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What laboratory diagnostic tests should be done for hospitalized patients with suspected influenza?

Hospitalized patients with suspected influenza should be considered for testing with an available influenza diagnostic test. Rapid influenza diagnostic tests (RIDTs) and direct immunofluorescence assays (DFAs) are widely available influenza diagnostic tests, but these tests have lower sensitivity than real-time reverse transcriptase polymerase chain reaction (rRT-PCR) tests. Since a negative RIDT or DFA test result does not exclude influenza virus infection, hospitalized patients with a negative RIDT or DFA result should have priority for further testing with rRT-PCR, if influenza infection is clinically suspected. For more information, see question “What does a positive/negative test result mean?”

What does a positive/negative rapid influenza diagnostic test (RIDT) or direct immunofluorescence assay (DFA) test result mean?

Given the lower sensitivity of RIDT and DFA relative to rRT-PCR* and viral culture, a negative test result using RIDT or DFA does not rule out influenza infection.  Hospitalized patients with a negative RIDT or DFA result should have priority for further testing with a nucleic acid amplification test, such as rRT-PCR, and should continue empiric antiviral treatment if influenza infection is clinically suspected. However, treatment with influenza antiviral medications should not be delayed pending test results if influenza is suspected and if treatment is indicated.

A positive RIDT or DFA result is informative because the specificity of these tests is high. These tests do not provide information on the influenza A subtype (e.g., 2009 H1N1 vs. seasonal H3N2), but if most circulating influenza A viruses have similar antiviral susceptibilities, influenza A subtype information may not be needed to inform clinical care. Under conditions where the majority of circulating influenza viruses are 2009 H1N1, a positive RIDT or DFA test result for influenza A virus can be assumed to be 2009 H1N1 influenza.

*For more information, see questions “What are the sensitivities and availability of rapid influenza diagnostic tests?” and “What are the sensitivities and availability of direct immunofluorescence assays (DFAs)?” and “What are the sensitivities and availability of real-time reverse transcriptase polymerase chain reaction (rRT-PCR) diagnostic tests?”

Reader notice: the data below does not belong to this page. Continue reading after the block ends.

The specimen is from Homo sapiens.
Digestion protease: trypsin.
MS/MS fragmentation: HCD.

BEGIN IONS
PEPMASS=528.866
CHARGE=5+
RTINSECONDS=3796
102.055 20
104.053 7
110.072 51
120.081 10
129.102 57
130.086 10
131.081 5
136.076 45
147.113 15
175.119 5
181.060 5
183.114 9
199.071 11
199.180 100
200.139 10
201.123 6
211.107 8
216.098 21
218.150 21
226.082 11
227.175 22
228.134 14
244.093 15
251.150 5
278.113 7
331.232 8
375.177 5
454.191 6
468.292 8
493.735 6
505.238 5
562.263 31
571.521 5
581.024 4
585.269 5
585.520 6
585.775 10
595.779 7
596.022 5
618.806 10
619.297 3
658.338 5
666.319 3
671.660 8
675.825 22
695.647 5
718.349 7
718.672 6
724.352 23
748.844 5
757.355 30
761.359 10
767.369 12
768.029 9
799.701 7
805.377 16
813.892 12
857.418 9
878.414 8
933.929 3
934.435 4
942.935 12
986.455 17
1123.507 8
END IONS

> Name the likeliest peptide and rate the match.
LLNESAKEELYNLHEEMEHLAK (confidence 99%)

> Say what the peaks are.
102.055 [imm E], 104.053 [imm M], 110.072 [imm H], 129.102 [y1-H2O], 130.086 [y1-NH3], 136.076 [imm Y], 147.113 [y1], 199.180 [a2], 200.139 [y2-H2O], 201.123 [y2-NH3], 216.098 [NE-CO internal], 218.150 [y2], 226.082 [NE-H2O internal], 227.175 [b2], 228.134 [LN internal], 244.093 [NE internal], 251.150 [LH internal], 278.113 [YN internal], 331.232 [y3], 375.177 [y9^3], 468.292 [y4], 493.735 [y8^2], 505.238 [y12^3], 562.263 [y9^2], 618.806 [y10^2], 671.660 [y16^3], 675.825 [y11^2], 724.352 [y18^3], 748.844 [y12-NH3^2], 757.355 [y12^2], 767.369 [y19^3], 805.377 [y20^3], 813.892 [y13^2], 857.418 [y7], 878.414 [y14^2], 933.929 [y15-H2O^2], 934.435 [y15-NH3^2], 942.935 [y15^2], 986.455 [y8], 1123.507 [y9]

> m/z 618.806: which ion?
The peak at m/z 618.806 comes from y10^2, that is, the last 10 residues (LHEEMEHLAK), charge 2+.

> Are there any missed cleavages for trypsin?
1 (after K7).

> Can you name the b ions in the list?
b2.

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What are the sensitivities and availability of rapid influenza diagnostic tests?

Rapid influenza diagnostic tests (RIDTs) are widely available but have variable sensitivity (range 10 – 70%) for detecting 2009 H1N1 influenza when compared with real-time reverse transcriptase polymerase chain reaction (rRT-PCR), and a negative RIDT result does not rule out influenza virus infection4. RIDTs have a high specificity (>95%5). Depending on which commercially available RIDT is used,the test can either i) detect and distinguish between influenza A and B viruses; or ii) detect both influenza A and B, but not distinguish between influenza A and B viruses. For more information on the sensitivity, specificity and interpretation of RIDT results, see Interim Guidance for the Detection of Novel Influenza A Virus Using Rapid Influenza Diagnostic Tests.

What are the sensitivities and availability of direct immunofluorescence assays (DFAs)?

Like RIDTs, direct immunofluorescence assays (DFAs) are widely available, have variable sensitivity (range 47 – 93%) for 2009 H1N1 influenza virus, and have a high specificity (≥96% 6). DFAs detect and distinguish between influenza A and B viruses but do not distinguish among different influenza A subtypes. 

What are the sensitivities and availability of real-time reverse transcriptase polymerase chain reaction (rRT-PCR) diagnostic tests?

Nucleic acid amplification tests, including rRT-PCR, are the most sensitive and specific influenza diagnostic tests, but they may not be readily available, obtaining test results may take one to several days, and test performance depends on the individual rRT-PCR assay. Not all nucleic acid amplification assays can specifically differentiate 2009 H1N1 influenza virus from other influenza A viruses. If specific testing for 2009 H1N1 influenza virus is required, testing with an rRT-PCR assay specific for 2009 H1N1 influenza or viral culture should be performed.